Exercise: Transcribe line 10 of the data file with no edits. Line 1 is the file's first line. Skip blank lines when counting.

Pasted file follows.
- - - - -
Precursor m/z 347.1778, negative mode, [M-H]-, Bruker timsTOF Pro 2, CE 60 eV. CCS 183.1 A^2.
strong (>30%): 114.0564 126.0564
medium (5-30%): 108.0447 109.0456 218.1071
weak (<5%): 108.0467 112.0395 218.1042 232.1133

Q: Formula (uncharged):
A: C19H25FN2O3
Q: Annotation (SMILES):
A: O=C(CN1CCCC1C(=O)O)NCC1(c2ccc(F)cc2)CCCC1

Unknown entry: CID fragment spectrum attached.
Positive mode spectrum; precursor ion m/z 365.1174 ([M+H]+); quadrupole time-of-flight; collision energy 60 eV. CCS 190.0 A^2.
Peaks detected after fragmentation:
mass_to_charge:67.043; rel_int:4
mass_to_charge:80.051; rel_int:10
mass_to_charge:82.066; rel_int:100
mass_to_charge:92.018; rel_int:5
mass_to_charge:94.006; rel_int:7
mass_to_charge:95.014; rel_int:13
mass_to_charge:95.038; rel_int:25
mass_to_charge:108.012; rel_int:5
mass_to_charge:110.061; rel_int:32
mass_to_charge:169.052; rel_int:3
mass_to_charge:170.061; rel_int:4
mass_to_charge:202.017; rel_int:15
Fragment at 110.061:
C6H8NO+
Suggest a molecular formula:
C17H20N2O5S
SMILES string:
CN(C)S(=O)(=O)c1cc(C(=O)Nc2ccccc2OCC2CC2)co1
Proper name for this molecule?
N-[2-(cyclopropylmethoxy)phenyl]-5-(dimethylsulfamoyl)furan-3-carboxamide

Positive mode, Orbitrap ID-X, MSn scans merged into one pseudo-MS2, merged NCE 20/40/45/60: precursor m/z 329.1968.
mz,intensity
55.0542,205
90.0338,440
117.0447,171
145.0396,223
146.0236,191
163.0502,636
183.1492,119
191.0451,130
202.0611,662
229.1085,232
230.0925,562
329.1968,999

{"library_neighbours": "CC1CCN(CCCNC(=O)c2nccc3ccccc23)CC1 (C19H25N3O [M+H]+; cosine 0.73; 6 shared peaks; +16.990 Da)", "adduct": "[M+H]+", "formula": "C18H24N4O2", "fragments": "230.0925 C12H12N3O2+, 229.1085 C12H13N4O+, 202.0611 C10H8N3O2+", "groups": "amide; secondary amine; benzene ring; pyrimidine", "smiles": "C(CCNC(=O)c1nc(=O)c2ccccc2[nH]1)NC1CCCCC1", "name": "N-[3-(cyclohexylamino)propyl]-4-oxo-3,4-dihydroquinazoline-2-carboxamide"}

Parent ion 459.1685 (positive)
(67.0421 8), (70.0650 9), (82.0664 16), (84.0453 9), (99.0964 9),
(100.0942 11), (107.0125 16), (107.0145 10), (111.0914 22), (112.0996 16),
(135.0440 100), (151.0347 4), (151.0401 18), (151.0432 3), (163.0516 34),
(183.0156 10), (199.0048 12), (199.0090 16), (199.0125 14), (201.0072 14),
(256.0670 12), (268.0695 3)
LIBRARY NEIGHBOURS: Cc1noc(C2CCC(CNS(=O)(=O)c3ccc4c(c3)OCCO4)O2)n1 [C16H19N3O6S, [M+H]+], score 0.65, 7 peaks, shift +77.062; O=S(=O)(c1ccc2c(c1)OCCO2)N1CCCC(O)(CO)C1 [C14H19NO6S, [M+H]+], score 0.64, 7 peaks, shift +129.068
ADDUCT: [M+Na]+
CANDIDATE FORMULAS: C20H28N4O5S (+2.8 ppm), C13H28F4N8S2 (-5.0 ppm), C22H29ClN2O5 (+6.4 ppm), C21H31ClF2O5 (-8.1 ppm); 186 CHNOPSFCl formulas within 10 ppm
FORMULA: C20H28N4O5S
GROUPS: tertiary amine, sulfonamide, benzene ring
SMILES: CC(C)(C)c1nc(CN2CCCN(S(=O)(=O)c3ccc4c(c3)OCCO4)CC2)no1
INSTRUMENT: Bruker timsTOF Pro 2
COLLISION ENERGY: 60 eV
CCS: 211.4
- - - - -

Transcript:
Positive mode spectrum; precursor ion m/z 365.1174 ([M+H]+); quadrupole time-of-flight; collision energy 60 eV. CCS 190.0 A^2.